1853 Yale Engine Company's Quilt

Description
The inscription found on this quilt identifies its origins. Within a wreath cut from a printed cotton chintz on one block is inked: “Ladies’ Donation / to the Fireman’s Fair / Yale Engine Co. No. 1 / South Reading / July 1853.” Quite likely a group of women devised the quilt making project to raise funds for the Yale Engine Company. A new engine house was erected in South Reading, Massachusetts, in 1853.
Two blocks in particular indicate the pride the community had in its ability to be prepared for fires. One has an appliquéd and embroidered fire engine marked “Yale 1.” The other block, all embroidered, has a ladder, hook, hose, the date "1853," and inscription: "Yale Engine Company No. 1 / South Reading." As reported in the Official Program of the Celebration of the 250th Anniversary of the Settlement and Incorporation of Ancient Redding” May 1894: “In 1852, by vote of the town, came a handsome new, double-decker fire-engine, resplendent in finish of rosewood and trimmings of polished brass . . . . The new machine was from Jeffers’ works at Pawtucket, R.I., and was named ‘Yale Engine, No. 1,’ in grateful recognition of a large gift . . . from Burrage Yale, Esq., whose tin pedler’s carts were for many years known all over New England." It was further reported that, "'The Yale’ distinguished herself in many fields, and saved much property from destruction. She is still [1894] retained by the town . . . and regarded with respect and appreciation."
All but five of the thirty 15½-inch blocks that comprise this quilt have geometric motifs made by cutting folded cloth. These were made from the same roller printed cotton fabric and appliquéd to a white ground. One block is pieced in a popular pattern, “Star of Bethlehem.” The inclusion of an American flag block contributes an element of patriotism. The blocks are joined in a quilt-as-you-go method. Each one is appliquéd, pieced or embroidered; then lined and quilted; bound with a narrow red-ground print; and finally, joined to make the quilt.
Burrage Yale, whose contributions to the community of South Reading, Massachusetts, were many, was born in Meriden, Connecticut, on March 27, 1781. At an early age he set out to help his family as a peddler of tinware. In 1800 he came to Reading, Massachusetts, and within a few years had settled there and founded a soon-thriving business manufacturing and dealing in tinware.
A man of strong convictions, he was profiled by Lilley Eaton in his 1874 Genealogical History of the Town of Reading. Burrage Yale was known as “polite, dignified, and hospitable, a friend and patron of education and liberal toward public improvement.” He was also “. . . a shrewd and accomplished business man . . . . accused of being proud, haughty and ambitious . . . unmerciful to his debtors.”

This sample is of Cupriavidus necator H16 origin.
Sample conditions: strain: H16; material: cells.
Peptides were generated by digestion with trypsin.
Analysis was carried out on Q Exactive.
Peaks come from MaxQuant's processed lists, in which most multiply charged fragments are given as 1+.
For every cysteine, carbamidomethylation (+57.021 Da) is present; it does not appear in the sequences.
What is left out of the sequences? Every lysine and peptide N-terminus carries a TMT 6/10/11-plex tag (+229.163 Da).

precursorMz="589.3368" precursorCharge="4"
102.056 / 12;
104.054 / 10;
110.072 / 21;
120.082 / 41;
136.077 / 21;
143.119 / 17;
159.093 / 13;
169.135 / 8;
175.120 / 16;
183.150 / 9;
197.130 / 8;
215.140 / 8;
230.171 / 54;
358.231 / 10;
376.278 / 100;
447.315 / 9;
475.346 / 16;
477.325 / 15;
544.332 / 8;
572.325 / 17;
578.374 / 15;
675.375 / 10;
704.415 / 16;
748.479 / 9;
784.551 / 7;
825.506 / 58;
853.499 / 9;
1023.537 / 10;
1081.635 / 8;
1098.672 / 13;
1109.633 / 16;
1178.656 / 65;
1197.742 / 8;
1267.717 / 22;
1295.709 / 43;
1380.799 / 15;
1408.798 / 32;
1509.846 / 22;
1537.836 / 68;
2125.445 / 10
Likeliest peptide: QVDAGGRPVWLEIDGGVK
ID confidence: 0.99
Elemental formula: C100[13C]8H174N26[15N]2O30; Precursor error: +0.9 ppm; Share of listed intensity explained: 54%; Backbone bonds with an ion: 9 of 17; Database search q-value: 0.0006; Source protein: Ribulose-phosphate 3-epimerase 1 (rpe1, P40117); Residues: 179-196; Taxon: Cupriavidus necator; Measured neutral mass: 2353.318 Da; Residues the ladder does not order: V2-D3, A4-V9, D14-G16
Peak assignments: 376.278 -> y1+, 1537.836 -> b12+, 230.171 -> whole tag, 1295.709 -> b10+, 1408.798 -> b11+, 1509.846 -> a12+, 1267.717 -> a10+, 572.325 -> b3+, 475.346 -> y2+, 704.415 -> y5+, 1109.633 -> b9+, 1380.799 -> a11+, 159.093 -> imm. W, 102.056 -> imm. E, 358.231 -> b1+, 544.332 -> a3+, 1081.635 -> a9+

According to Eaton, “he once rendered himself so odious to a portion of the people . . . that on a certain night he was hung in effigy . . . and then consumed in a great funeral pyre, amid the shouts of the crowd; and . . . upon a board nailed high upon the oak, these words in epitaph: ‘This great and mighty lord, he is no more!’”
While Burrage Yale may not always have been gracious or generous, he apparently contributed a significant-enough sum to the fire fighting cause in his community that a fire engine, fire house and later an avenue bore his name. His wife, Sarah Boardman (1786-1844), was one of the early female teachers in South Reading. She was described by Lilley Eaton as “. . . a faithful teacher, and our memory of her in that capacity is most pleasant. In after-life she was ever a most worthy and valuable woman.” When Burrage Yale died September 5, 1860, the fully uniformed firefighters of the Yale Engine Company marched in his funeral procession.
This quilt, so carefully worked, is an example of efforts by women of South Reading, then a small rural New England town, to work together to provide for their community.
Location
Currently not on view
Object Name
quilt
date made
1853
maker
unknown
Physical Description
fabric, cotton (overall material)
thread, cotton, silk (overall material)
filling, cotton (overall material)
Measurements
overall: 93 in x 78 in; 237 cm x 198 cm
place made
United States: Massachusetts, South Reading
ID Number
1995.0011.04
accession number
1995.0011
catalog number
1995.0011.04
subject
Textiles
Fire Fighting
Cultures & Communities
Quilting
Quilts
See more items in
Home and Community Life: Textiles
Quilts
Data Source
National Museum of American History, Kenneth E. Behring Center
Credit Line
Gift of Mrs. Robert Stephens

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